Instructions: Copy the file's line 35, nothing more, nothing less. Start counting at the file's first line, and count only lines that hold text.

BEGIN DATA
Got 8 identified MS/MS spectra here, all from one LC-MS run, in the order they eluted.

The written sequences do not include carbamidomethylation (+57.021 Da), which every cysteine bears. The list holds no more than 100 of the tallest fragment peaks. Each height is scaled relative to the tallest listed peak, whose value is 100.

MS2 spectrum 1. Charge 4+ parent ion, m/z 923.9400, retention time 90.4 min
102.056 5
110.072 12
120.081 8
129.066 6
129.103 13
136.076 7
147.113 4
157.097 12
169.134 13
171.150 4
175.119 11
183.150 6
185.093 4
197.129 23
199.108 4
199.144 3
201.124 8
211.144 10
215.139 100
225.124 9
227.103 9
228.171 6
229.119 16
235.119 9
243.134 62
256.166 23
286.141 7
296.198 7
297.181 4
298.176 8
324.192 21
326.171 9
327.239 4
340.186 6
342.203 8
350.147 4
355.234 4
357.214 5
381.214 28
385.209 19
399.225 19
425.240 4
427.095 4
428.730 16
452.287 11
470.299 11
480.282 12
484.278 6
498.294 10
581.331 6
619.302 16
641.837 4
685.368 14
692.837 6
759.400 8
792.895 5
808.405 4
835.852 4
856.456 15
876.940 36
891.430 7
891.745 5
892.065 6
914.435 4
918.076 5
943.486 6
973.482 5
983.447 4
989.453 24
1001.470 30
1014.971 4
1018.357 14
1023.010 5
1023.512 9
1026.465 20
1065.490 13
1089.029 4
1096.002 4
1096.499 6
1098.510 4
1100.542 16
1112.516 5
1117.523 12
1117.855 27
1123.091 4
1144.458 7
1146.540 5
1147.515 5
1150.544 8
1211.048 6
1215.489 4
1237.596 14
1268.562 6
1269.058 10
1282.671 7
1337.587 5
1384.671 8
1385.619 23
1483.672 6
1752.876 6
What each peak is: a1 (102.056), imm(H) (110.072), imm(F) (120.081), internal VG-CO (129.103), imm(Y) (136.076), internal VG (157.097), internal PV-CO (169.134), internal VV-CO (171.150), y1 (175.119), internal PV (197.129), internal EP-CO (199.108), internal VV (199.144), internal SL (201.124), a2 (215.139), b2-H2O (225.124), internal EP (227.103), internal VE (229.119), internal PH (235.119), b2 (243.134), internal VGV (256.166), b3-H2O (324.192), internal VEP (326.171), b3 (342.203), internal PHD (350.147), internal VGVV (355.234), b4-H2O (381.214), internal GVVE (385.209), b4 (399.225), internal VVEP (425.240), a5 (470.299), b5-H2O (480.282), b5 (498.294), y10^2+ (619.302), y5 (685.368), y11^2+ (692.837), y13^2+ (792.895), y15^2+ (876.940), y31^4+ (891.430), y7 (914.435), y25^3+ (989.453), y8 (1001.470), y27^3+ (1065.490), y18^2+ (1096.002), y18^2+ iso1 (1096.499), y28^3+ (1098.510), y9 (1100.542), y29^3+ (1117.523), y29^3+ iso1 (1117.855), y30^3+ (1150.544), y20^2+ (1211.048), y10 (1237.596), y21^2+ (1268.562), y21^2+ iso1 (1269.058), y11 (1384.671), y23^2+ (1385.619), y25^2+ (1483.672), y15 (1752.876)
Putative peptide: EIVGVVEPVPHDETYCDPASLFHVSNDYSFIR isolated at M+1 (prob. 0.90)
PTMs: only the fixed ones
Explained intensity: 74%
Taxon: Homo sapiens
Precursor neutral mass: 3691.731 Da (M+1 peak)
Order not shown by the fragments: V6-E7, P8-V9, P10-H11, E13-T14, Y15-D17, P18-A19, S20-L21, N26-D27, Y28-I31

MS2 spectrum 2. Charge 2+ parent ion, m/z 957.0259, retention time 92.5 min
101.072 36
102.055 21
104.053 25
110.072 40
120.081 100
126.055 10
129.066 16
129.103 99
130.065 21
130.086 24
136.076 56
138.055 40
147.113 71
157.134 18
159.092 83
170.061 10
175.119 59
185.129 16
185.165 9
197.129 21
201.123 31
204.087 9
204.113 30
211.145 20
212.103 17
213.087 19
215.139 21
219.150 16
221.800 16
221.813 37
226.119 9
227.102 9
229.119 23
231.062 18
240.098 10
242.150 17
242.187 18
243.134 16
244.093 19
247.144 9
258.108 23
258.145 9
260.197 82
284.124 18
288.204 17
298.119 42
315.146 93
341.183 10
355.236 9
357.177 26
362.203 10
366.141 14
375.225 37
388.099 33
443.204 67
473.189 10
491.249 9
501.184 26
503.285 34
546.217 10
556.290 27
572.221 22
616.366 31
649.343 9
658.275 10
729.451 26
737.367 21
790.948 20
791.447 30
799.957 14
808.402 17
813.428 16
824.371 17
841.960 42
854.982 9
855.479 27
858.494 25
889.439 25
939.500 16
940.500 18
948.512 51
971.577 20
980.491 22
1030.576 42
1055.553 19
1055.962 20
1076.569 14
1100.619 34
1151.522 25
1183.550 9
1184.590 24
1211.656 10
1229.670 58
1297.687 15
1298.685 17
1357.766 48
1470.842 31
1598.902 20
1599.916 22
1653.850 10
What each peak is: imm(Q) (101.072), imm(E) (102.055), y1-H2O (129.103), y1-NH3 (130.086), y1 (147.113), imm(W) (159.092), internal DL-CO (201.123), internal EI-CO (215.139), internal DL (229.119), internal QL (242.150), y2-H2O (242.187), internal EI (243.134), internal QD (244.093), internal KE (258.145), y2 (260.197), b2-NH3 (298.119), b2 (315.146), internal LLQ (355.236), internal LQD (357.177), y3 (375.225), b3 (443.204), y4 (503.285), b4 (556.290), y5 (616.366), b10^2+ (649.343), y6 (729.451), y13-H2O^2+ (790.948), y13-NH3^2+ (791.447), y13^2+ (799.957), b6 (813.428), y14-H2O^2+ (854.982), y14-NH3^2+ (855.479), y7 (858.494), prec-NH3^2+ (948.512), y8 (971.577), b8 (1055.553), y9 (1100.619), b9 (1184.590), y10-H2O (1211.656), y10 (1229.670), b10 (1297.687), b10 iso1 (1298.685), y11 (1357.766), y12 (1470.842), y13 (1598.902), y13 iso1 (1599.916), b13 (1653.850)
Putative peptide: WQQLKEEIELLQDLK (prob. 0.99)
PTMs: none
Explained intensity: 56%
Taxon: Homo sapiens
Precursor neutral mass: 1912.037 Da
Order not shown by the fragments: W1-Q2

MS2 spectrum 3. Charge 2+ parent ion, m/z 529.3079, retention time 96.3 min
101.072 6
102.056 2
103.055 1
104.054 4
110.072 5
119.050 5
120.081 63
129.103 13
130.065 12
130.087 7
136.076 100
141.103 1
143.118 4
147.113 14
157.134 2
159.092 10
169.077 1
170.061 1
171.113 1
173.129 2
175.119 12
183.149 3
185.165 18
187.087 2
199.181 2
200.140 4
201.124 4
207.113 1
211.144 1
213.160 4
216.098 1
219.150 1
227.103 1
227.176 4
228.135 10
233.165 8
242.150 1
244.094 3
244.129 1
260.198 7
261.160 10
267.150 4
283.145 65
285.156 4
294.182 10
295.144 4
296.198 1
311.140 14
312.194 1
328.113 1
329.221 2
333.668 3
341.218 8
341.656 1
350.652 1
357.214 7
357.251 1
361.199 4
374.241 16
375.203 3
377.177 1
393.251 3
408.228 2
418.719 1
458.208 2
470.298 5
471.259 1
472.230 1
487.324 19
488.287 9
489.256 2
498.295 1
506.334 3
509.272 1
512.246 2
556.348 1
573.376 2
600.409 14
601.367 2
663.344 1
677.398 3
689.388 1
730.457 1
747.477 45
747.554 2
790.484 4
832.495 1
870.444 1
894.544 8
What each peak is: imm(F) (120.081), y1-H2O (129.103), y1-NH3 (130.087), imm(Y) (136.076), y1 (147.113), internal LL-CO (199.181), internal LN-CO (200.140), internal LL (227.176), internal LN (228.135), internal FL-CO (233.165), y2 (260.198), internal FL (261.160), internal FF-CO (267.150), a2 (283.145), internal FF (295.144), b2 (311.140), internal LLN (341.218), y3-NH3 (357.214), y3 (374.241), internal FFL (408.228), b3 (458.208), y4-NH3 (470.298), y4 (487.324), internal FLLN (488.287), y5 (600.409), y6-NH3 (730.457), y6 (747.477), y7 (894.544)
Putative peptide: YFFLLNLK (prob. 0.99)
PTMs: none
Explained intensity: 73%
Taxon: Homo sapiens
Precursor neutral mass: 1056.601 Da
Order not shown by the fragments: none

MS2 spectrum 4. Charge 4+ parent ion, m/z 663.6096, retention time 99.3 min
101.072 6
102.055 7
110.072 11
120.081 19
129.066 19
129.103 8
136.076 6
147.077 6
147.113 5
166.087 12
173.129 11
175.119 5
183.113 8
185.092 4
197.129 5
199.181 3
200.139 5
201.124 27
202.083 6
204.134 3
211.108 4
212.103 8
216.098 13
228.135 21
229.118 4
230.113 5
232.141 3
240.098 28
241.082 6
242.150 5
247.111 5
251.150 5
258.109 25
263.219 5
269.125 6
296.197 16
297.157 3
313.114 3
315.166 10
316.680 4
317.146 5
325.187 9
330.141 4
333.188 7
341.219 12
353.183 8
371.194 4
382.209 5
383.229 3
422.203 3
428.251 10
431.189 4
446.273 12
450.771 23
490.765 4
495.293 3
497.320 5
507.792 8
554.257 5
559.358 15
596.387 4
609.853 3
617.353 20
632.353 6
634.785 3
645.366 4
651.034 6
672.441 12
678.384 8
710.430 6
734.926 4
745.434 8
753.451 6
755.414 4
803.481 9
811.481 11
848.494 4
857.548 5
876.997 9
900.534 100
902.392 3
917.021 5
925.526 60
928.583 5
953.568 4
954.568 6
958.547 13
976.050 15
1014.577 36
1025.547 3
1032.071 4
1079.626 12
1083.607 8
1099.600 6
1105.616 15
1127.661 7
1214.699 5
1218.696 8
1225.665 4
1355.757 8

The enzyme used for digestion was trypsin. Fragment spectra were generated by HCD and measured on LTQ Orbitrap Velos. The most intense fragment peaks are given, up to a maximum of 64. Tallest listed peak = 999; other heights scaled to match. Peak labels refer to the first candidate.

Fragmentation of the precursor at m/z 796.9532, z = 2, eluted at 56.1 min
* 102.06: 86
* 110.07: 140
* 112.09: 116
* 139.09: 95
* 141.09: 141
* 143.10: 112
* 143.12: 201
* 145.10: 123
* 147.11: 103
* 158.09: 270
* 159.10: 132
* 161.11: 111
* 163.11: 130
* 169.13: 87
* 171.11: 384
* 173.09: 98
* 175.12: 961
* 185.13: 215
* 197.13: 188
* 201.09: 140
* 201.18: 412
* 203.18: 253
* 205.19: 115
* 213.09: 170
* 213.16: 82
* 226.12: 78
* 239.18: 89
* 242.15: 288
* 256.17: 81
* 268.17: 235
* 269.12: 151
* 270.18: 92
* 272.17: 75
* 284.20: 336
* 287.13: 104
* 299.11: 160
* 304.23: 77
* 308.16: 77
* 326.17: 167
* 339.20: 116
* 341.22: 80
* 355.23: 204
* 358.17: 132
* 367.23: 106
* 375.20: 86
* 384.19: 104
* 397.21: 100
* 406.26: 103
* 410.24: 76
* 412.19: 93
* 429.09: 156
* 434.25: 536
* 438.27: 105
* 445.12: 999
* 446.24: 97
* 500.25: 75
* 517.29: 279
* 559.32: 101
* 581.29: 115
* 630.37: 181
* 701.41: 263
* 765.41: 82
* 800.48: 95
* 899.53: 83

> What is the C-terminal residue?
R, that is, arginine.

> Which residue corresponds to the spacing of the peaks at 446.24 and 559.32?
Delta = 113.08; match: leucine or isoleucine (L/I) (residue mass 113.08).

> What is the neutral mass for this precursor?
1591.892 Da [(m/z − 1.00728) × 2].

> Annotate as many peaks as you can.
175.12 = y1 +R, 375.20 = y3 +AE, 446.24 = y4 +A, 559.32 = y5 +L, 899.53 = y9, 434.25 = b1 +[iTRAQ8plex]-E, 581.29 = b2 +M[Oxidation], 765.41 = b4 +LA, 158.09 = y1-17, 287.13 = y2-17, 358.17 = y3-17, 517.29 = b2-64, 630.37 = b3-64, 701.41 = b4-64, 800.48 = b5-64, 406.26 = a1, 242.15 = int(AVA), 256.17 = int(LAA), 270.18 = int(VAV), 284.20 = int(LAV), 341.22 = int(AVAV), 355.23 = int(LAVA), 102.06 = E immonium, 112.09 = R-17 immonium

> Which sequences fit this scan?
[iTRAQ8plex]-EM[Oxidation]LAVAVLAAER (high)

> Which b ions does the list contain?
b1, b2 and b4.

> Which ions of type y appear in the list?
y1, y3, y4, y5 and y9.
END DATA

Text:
326.171 9